Defining mission, vision, values

Nonprofit governance expert Terrie Temkin discusses the differences between these key leadership concepts and how each should be used.

Terrie Temkin

These concepts are so central to what we do in the nonprofit sector, there is an assumption that everyone should just “know” what they are.  It doesn’t help that the terms are often used interchangeably and that you can read three different sets of definitions and get three different ways of defining them.

I believe that my definitions are fairly standard.  However, I know that I’m a bit of a maverick in how I value and use each, so I’ll try to clarify my biases when sharing these. 

To me, your mission is your purpose statement, your raison d’être.  It specifies what you do and, ideally, how you go about doing it.  It is geared to be widely shared both within and without the organization. 

As such, I’m in agreement with those who feel that it should be short and easy to remember.  After all, you want staff, the board, clients, vendors and the community to be able to cite it – preferably, correctly. 

However, while the late management guru Peter Drucker used to say that mission statements should fit on the front of a T-shirt, they are not the same thing as a tag line, which is a marketing statement.   

Let’s take an actual example to see what I mean. The mission of the United Way is “to improve lives by mobilizing the caring power of communities.”  Its tag line is “Live United.” 

The relationship between the two is clear.  But, the first statement tells you why the United Way exists – to improve lives – and how it intends to accomplish its task – through mobilizing the caring power of communities.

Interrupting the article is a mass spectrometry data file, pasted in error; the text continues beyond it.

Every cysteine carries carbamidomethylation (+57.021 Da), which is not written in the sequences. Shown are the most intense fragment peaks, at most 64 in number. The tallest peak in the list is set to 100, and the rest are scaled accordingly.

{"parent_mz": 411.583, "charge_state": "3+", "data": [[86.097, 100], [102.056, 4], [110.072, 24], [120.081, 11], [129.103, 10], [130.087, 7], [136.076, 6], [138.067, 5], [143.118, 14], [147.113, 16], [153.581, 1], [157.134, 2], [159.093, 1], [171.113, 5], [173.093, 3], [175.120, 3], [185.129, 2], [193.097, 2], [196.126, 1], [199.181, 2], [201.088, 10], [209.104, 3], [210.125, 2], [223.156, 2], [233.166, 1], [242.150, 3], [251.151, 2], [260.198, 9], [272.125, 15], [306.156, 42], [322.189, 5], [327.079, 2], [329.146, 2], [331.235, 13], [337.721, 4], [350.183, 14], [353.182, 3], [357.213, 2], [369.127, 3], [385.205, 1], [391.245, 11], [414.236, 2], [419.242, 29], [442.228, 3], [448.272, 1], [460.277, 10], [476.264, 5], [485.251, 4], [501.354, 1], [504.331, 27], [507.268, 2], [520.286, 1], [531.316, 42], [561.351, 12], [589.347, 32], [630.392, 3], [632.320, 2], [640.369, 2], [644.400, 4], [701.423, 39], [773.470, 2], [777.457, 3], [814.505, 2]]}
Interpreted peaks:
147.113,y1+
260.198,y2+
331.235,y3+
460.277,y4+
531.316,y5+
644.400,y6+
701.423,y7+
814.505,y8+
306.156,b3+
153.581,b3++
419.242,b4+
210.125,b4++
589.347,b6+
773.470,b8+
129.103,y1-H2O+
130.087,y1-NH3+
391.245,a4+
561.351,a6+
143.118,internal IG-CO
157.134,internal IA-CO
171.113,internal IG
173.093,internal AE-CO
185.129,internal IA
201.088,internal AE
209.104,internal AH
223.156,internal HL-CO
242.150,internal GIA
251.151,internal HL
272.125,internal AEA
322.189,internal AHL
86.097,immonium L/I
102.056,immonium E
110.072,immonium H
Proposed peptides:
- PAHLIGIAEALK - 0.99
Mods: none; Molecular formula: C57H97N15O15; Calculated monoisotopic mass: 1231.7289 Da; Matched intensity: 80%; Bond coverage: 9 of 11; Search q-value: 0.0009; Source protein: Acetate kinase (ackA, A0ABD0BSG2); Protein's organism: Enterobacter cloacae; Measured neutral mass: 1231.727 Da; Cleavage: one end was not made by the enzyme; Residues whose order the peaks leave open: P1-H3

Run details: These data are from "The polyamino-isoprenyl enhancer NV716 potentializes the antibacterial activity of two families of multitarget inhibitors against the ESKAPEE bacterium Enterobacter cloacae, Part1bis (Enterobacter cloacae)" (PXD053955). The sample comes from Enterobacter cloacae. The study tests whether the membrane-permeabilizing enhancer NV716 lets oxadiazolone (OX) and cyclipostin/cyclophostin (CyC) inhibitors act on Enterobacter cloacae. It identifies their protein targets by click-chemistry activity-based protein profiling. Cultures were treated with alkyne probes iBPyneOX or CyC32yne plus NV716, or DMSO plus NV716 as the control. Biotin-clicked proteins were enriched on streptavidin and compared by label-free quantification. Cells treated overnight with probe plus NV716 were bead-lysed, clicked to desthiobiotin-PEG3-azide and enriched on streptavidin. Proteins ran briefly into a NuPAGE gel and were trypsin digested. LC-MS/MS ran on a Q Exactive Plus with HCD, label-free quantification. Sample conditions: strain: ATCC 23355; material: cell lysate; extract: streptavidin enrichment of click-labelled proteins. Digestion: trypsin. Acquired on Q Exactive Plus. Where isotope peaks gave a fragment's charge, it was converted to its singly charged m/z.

The second statement is a rallying cry for community members to come together and support one another through the United Way, thereby also improving the quality of their own lives.

While the mission statement is important – so important that you’ll be expected to include it in all publications – I believe that your vision is actually more critical. 

This is because I define vision as a picture of how the community will in fact be different as a result of the organization having accomplished what it set out to do.

Note that I said “community” and not “organization.” I know that I am more likely to support the United Way’s efforts to build a stronger, healthier America, where people do for one another because they care, than I am to ensure that the United Way is financially strong and has a positive image in the community. 

This community impact view of vision is incredibly powerful.  The ability to “paint” a picture so that those responsible for planning and implementation literally “see” the desired future in their minds’ eye provides both the organizational direction and motivation required to move them forward over the long term. 

Organizational values also provide direction, especially if they speak, as I believe they should, to the organization’s core beliefs.  They are different from personal ethics, such as honesty and integrity.  They are guiding principles for organizational behavior. 

The values of an adult literacy program, for instance, might include: that one’s level of literacy neither defines that individual nor speaks to his/her intelligence; that everyone deserves to be treated with equal levels of respect; that a literate society improves the quality of life for all; and, that everyone has the capability of becoming functionally literate. 

Confronted with the opportunity to apply for a grant under the condition that the program would focus on only one segment of society to the exclusion of others that could benefit from literacy training, the organization would have to pass on the grant to remain consistent with its values.

Together, mission, vision and values provide the parameters within which decisions should be made and resources expended.  This means that a great deal of thought should go into the crafting of each. 

I hope this brief summary helps your board think through how it will tweak these three key statements.

Terrie Temkin is founding partner at the Miami, Fla.-based management consulting group CoreStrategies for Nonprofits Inc. For five years, her “On Nonprofits” column appeared biweekly in the Miami Herald.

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